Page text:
Favorite

Historic farming 

HAM rips up parking lot for addition.

A garden and a barn reflecting territorial life in Arkansas and a 21st century trolley stop will be built on the half block the Historic Arkansas Museum owns on Second Street between Cumberland and Scott, north of museum proper. HAM began work this week on the project by ripping up the concrete lot on part of the half block. (The museum has more parking on Third Street.) A trolley stop whose roof will reflect the architecture of the museum will be built there. The trolley stop will also include restrooms. Museum director Bill Worthen said the long-range plan is to "interpret more broadly the frontier period of Arkansas history." It will do so with what Worthen called "a hint of a farmstead" around the log cabin now at Cumberland and Second, with a garden featuring plantings appropriate to the era and a couple of outbuildings, including a barn. The barn will offer sheltered space for educational programs, Worthen said. The project should be completed by summer 2005. The farmstead will complement the territorial period restorations - several brick houses and a tavern - on the museum's property south of Second. Alan Brown of Charlottesville, Va., a landscape historian who worked on the museum's master plan, and architect Tommy Jamison are contributing to the design. The museum is paying for the project with a $600,000 grant from the Natural and Cultural Resources Council, which is funded by the state's real estate transfer tax. The city will also add a mid-block, button-operated stoplight on Second to allow school groups to safely cross to the farmstead. The new farmstead's barn could be an original, if the museum is able to locate one in danger of being torn down and can afford to move it to the site. Might there be farm animals in the barn? "Animals are problematic," even chickens, Worthen said. He said some of the nearby transient population "could end up doing a little living history right there on the lawn with a little fire and some poor chicken they'd rung the neck of." A more likely site, for chickens at least, would be behind the Brownlee House, which is inside the fenced area of the museum.
Favorite

From the ArkTimes store

Comments

Subscribe to this thread:

Add a comment

Readers also liked…

  • Kanis development decried

    Fletcher Hollow wrong place for density, neighbors tell LR planners.
    • Oct 8, 2015
  • Eligible voters removed from rolls

    Arkansas Times reporters contacted election officials around the state to see how they had handled flawed felon data from the secretary of state. Responses varied dramatically.
    • Aug 11, 2016
  • Real Republicans don't do pre-K

    Also, drifting away from trump, Hudson's downfall at ASU and more.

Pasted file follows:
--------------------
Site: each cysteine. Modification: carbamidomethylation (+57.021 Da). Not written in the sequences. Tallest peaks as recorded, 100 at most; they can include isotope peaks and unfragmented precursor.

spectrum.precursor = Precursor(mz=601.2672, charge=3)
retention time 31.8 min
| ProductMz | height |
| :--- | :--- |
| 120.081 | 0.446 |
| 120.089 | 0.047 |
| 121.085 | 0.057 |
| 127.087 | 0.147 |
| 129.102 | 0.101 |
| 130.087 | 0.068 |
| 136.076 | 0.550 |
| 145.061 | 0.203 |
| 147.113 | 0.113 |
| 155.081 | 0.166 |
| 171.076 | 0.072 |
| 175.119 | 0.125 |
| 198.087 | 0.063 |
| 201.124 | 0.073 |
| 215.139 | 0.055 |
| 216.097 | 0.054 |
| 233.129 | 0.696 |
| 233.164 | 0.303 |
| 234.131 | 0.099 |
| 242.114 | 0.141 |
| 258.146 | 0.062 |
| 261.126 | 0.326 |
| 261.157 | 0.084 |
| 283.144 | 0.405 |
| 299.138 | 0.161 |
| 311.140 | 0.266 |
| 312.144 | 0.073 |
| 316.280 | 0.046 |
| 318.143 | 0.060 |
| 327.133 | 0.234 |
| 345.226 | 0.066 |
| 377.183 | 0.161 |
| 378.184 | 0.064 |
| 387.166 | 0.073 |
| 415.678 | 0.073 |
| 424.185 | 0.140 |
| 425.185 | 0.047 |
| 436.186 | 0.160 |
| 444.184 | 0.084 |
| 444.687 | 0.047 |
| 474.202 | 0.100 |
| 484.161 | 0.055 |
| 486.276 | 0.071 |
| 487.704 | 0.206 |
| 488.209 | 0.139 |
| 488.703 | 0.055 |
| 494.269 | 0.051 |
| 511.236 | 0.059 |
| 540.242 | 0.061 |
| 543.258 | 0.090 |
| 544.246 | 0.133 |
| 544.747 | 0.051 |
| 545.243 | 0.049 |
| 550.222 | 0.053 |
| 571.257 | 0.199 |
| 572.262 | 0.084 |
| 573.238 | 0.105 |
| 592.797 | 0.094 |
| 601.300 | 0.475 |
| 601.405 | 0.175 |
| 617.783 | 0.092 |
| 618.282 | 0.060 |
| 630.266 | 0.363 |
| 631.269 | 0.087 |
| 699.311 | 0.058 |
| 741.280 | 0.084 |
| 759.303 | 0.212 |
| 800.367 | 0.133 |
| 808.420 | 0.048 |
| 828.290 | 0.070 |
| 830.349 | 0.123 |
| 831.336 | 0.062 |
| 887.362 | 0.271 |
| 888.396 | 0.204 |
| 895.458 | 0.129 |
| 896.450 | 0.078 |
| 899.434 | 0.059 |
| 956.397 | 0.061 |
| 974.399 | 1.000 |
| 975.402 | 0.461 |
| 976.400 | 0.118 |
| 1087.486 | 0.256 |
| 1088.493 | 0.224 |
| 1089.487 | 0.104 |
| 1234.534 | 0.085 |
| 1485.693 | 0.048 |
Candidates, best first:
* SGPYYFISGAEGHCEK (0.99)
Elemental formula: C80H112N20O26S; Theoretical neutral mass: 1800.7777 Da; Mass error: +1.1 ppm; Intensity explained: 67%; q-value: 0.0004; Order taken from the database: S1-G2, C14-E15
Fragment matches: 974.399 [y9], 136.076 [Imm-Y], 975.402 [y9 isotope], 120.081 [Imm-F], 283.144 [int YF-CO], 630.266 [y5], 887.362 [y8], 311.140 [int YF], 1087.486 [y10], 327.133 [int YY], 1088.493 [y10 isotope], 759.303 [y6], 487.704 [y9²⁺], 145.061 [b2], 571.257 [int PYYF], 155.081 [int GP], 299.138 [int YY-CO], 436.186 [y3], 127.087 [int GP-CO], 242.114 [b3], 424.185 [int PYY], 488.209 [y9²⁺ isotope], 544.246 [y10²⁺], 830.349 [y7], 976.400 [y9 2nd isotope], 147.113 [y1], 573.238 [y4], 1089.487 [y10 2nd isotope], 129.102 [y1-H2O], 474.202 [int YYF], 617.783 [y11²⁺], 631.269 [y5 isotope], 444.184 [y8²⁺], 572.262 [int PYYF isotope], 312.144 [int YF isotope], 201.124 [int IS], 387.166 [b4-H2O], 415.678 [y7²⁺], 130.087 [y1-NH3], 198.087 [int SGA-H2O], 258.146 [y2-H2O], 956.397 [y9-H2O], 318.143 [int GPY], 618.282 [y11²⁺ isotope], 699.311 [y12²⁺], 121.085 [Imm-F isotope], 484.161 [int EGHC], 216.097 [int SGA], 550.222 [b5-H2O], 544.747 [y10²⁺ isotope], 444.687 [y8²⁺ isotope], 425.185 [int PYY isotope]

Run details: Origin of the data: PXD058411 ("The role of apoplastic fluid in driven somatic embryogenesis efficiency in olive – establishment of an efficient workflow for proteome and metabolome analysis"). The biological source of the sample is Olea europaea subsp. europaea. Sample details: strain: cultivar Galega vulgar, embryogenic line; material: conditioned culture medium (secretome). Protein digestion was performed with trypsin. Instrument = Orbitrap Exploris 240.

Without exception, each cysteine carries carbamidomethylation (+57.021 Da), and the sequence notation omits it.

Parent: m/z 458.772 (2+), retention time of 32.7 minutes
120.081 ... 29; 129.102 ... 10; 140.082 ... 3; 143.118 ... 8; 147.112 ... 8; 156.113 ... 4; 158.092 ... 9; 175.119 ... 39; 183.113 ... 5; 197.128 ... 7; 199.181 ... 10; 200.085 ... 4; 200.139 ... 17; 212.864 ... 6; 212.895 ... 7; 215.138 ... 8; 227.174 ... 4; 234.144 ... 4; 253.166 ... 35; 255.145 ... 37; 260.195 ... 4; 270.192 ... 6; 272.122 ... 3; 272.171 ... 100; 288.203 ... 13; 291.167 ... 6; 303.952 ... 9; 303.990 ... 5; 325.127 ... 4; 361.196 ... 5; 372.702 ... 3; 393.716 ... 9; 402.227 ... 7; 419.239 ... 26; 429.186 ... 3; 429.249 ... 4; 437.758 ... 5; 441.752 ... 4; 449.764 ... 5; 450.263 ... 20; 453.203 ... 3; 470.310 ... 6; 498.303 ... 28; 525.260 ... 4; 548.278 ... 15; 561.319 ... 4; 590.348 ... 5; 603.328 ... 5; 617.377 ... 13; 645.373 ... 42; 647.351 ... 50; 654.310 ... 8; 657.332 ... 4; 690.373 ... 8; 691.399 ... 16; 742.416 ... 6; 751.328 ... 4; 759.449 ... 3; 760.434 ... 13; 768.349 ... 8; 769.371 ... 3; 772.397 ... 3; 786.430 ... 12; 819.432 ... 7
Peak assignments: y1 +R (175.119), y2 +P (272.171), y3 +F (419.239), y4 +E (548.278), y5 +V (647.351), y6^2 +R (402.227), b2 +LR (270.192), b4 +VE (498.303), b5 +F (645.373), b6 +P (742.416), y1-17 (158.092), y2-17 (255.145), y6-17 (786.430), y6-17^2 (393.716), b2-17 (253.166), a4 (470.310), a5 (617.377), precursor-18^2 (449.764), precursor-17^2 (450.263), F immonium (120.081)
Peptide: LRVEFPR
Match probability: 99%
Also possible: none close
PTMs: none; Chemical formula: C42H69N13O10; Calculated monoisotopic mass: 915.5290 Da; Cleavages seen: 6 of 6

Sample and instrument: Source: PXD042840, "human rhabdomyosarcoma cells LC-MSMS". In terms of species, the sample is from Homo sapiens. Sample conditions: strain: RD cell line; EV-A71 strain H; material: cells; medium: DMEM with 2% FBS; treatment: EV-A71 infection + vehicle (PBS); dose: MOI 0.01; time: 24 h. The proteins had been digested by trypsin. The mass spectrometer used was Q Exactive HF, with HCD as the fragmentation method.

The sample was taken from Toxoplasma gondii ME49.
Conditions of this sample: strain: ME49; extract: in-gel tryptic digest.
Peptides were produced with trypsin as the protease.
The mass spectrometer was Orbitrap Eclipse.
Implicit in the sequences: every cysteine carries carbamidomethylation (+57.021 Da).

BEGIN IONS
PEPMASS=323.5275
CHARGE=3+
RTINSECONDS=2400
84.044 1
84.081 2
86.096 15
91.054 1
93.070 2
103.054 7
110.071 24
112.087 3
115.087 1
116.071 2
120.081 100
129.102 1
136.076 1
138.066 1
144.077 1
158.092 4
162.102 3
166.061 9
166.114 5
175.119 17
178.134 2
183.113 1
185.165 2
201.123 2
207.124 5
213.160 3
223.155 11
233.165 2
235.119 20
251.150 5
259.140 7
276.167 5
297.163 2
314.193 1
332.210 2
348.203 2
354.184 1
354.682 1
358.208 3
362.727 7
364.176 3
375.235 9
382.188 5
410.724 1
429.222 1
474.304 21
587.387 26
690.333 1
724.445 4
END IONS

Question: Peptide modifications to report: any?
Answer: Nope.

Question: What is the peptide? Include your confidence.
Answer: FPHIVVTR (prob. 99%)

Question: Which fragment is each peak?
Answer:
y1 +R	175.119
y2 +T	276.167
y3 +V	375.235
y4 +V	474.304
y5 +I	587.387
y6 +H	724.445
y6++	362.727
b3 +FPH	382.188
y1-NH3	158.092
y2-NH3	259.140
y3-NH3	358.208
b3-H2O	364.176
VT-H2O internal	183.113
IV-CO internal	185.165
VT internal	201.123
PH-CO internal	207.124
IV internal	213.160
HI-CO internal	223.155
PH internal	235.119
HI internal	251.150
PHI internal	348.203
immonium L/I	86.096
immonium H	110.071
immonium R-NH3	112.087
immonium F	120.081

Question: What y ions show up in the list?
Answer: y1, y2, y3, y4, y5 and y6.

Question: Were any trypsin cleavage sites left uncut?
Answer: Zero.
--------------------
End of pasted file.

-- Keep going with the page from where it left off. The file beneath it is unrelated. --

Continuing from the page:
• Aug 11, 2016

Most Shared

  • Conspiracy theorists

    Back in 2000, I interviewed Rev. Jerry Falwell on camera in connection with a documentary film of "The Hunting of the President," which Joe Conason and I wrote.
  • Raw feelings in the Arkansas Justice Building over workload, pay

    Strained relations between the Arkansas Supreme Court and the Arkansas Court of Appeals broke into public view this week. I expect more to come.
  • Virgil, quick come see

    There goes the Robert E. Lee. But the sentiment that built the monument? It's far from gone.
  • Real reform

    Arkansas voters, once perversely skeptical of complicated ballot issues like constitutional amendments, have become almost comical Pollyannas, ratifying the most shocking laws.
  • The health of a hospital

    The Medicaid expansion helped Baxter County Regional Medical Center survive and thrive, but a federal repeal bill threatens to imperil it and its patients.

Latest in Arkansas Reporter

  • High school MVP

    An Academic All-Star who approaches perfection.
    • May 25, 2017
  • Arkansas ticks wanted

    UA lab is researching pathogens, raising awareness.
    • May 18, 2017
  • The biking news

    Trail money and more.
    • May 11, 2017
  • More »

Visit Arkansas

Paddling the Fourche Creek Urban Water Trail

Paddling the Fourche Creek Urban Water Trail

Underutilized waterway is a hidden gem in urban Little Rock

Event Calendar

« »

May

S M T W T F S
  1 2 3 4 5 6
7 8 9 10 11 12 13
14 15 16 17 18 19 20
21 22 23 24 25 26 27
28 29 30 31  

Most Viewed

  • The health of a hospital

    The Medicaid expansion helped Baxter County Regional Medical Center survive and thrive, but a federal repeal bill threatens to imperil it and its patients.
  • High school MVP

    An Academic All-Star who approaches perfection.
  • Health care policy FAQ

    What proposed state and federal changes mean for the future of health care policy in Arkansas.
  • Court feud

    Jerry Jones and ethics, low employment and more.

Most Recent Comments

 

© 2017 Arkansas Times | 201 East Markham, Suite 200, Little Rock, AR 72201
Powered by Foundation